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Disengaged Deutschland

By Enya Levy & Alan Martin

Editorial Note: Since the time of writing, Jamaica coalition talks have fallen apart due to a failure to come to an agreement on immigration or energy. Merkel is now faced with the possibility of forming a minority government with either FDP or the Greens, or re-entering the ‘Grand Coalition’ with SPD (Social Democratic Party), which formed Merkel’s Government for the last two terms.

Derek Scally is the Berlin correspondent for the Irish Times, focusing mainly on German and European politics as well as business and cultural affairs. A graduate of DCU Journalism, Scally first found himself in Berlin on his Erasmus year, where he improved his German through frequenting the many Dive Bars of Kreuzberg rather than attending the compulsory language classes at Humboldt University, which he described as a “waste of time”. He returned there having secured the position after a number of years working domestically for the Irish Times. He has now been there for nearly 20 years, during which he has, according to him, “gone through at least three Berlins”. On November 16th, Scally spoke to TCD Germanic Society on the political shift in Germany from centre to right, and Angela Merkel’s “Jamaica Coalition”.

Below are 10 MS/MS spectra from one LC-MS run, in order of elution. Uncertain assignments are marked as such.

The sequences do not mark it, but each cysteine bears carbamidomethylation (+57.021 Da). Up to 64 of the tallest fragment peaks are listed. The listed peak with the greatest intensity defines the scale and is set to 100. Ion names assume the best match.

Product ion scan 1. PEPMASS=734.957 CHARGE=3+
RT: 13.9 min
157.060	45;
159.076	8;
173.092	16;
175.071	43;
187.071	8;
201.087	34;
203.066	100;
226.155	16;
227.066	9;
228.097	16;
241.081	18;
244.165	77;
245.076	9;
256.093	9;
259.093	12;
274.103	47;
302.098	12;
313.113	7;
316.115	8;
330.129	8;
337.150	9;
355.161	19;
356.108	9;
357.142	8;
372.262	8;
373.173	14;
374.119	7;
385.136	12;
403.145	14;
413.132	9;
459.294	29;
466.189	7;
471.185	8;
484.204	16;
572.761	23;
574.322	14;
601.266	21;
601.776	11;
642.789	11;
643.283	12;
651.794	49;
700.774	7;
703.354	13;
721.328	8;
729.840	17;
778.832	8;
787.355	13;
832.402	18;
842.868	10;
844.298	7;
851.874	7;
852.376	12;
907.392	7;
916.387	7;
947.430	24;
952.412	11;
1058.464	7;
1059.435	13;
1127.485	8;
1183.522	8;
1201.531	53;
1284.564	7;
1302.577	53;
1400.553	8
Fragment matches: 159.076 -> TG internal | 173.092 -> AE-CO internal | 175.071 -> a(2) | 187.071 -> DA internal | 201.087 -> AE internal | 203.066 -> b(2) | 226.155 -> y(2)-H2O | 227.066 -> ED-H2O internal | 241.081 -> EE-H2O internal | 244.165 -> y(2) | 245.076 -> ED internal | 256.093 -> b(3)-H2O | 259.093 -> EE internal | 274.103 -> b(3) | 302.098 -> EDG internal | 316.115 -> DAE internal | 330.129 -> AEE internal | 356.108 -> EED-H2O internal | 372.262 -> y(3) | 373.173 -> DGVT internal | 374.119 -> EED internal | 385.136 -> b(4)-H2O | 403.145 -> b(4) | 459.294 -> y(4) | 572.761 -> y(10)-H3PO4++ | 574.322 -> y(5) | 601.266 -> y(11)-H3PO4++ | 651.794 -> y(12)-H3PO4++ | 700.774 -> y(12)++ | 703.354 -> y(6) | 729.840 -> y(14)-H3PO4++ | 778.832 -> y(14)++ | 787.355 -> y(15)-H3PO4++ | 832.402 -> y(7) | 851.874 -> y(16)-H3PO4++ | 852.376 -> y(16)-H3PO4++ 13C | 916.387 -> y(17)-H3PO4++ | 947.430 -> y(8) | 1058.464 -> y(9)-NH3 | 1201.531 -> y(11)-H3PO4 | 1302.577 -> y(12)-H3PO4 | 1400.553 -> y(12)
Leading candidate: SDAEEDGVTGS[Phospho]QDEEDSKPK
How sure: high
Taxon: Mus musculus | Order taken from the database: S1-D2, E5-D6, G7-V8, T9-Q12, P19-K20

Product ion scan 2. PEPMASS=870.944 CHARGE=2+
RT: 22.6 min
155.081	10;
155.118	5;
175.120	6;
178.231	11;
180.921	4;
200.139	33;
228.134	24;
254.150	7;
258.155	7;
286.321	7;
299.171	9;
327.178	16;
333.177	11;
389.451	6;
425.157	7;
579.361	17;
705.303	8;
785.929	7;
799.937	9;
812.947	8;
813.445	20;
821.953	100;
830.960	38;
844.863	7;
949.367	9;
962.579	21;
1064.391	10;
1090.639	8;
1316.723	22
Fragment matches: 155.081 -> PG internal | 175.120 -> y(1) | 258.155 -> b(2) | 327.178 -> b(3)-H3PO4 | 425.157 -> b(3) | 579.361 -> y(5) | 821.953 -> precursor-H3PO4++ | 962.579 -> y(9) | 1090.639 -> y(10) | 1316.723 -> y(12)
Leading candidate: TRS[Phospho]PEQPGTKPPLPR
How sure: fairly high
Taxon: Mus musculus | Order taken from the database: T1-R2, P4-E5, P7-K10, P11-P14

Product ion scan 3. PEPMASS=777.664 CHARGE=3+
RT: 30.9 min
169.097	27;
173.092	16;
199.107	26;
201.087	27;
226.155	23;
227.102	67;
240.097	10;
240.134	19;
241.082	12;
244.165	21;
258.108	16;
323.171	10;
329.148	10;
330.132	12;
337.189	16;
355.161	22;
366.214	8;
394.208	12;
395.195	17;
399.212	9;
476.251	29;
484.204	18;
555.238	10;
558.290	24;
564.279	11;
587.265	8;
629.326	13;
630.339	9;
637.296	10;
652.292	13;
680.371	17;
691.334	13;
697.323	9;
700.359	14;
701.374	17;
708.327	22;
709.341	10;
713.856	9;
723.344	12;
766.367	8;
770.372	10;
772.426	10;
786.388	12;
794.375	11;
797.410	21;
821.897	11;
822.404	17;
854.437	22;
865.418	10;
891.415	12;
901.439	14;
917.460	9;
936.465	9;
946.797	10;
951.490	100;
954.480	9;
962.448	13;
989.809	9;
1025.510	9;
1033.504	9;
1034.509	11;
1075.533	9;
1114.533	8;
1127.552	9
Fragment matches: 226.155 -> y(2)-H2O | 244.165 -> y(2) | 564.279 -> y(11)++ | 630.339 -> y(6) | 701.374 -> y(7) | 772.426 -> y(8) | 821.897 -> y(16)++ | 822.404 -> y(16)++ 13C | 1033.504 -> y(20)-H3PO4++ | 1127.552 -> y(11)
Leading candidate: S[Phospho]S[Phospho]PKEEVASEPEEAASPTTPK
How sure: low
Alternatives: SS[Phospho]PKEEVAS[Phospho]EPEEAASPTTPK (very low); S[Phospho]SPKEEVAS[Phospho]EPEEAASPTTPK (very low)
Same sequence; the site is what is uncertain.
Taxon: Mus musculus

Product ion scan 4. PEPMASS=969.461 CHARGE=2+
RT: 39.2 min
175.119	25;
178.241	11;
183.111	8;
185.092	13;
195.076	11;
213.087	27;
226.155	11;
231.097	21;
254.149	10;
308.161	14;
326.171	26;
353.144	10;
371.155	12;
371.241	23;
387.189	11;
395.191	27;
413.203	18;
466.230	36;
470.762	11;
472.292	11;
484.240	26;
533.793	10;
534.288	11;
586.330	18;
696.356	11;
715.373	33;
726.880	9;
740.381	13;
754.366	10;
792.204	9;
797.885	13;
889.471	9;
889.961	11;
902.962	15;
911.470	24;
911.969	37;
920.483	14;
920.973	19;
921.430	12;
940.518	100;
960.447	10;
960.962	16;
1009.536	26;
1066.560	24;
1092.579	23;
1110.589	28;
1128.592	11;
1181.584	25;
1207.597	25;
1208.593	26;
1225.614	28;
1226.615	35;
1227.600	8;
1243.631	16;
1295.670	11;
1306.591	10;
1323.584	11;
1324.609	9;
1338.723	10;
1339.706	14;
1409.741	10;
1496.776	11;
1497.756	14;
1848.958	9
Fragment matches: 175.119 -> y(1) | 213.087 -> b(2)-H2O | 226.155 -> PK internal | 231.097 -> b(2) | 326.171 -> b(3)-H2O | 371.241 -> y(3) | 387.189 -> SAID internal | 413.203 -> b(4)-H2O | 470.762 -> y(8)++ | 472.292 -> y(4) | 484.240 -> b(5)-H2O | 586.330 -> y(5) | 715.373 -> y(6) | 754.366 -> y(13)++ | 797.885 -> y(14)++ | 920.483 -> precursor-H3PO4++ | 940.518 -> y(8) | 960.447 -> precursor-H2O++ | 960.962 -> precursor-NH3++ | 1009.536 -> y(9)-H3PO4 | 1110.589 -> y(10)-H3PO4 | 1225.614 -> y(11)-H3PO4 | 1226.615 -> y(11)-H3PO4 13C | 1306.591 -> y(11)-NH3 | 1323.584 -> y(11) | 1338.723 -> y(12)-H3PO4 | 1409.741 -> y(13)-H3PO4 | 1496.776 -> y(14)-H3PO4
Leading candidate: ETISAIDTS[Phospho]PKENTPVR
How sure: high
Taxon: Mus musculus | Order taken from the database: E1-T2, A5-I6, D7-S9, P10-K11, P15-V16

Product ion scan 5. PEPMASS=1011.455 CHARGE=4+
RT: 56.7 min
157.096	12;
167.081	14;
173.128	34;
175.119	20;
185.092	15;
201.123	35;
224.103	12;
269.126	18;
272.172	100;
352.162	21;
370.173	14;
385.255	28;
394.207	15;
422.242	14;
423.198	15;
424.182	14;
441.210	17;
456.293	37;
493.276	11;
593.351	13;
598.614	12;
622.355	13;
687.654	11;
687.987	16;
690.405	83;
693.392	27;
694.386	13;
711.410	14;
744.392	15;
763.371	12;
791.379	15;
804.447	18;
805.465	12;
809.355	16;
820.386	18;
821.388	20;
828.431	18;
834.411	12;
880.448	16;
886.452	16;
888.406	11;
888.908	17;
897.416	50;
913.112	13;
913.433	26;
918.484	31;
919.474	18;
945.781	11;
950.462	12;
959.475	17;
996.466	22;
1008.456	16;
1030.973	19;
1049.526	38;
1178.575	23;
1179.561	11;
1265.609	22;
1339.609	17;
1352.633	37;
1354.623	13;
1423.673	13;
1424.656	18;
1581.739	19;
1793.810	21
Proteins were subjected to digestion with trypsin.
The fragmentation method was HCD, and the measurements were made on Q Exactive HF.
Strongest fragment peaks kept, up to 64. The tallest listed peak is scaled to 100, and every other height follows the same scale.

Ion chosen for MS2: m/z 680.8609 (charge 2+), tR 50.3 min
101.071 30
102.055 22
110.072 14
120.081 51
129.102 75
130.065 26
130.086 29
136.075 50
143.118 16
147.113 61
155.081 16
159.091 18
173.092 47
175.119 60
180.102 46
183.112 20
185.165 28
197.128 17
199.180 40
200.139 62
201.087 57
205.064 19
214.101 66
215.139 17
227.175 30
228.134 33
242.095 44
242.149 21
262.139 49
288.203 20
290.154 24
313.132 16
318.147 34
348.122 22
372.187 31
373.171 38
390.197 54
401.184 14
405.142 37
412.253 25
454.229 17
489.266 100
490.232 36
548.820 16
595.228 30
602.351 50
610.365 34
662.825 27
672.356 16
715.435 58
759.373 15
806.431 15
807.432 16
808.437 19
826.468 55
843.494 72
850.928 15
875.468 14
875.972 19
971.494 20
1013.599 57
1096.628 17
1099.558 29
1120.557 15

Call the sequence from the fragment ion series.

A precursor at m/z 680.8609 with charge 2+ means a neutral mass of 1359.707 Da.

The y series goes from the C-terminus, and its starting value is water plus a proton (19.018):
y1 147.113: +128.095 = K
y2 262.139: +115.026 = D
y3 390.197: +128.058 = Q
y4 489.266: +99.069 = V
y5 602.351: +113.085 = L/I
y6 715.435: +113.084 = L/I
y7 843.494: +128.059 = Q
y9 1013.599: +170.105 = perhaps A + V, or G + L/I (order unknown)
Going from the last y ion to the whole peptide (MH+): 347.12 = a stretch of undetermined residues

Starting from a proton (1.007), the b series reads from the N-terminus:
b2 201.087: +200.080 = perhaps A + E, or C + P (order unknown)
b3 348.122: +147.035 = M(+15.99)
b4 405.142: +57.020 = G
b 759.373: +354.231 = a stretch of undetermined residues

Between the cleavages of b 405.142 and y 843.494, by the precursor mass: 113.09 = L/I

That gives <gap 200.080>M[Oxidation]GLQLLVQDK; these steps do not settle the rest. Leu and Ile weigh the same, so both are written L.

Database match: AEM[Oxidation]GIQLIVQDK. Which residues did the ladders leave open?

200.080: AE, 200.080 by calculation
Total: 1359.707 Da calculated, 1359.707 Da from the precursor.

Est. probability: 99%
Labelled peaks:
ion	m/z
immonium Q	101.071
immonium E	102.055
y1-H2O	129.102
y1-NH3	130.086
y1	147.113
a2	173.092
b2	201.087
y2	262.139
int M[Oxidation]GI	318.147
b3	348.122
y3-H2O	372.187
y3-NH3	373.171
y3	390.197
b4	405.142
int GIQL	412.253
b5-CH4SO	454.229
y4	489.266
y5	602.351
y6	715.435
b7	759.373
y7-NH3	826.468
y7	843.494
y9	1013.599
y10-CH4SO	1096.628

It is now eight weeks since Germany’s Federal Elections, which saw the decline of the Germany’s long-standing mainstream parties, with the Christlich Demokratische Union Deutschlands, or Christian Democratic Union (CDU), seeing their worst result in 68 years. Merkel has been left in a precarious position, with the options of forming a minoritygovernment, a feat which has never yet proven successful in Germany, or going back to the polls, with near certainty of personal political suicide. The only viable option for her political survival is to form a coalition between her own Christian Democratic Union, the Free Democratic Party, and the Green Party, notoriously known as “the Jamaica Coalition”, due to the colours of the parties in question. Its notoriety is not without reason, as the parties not only seem to be at odds in terms of policy (with clashes over the cap on emissions, the diesel scandal and European integration for example), but the coalition is unsupported by 52% of the population, a number which is constantly rising. Merkel will have to act as the “political mustard”, to bring this “salad dressing of political oil and vinegar” together, according to Scally. He credits Merkel with being strong, wily and not to be written off – but this, however will be her “last spin on the political merry-go- round”, unless she “sheds her skin” and re-invents herself as yet another politician. With the end of Merkel’s term as Bundeskanzler in 2021, the CDU will have to elect another leader. This will come at the worst possible time, just as Europe needs a stable Germany, to lead them through uncertain times.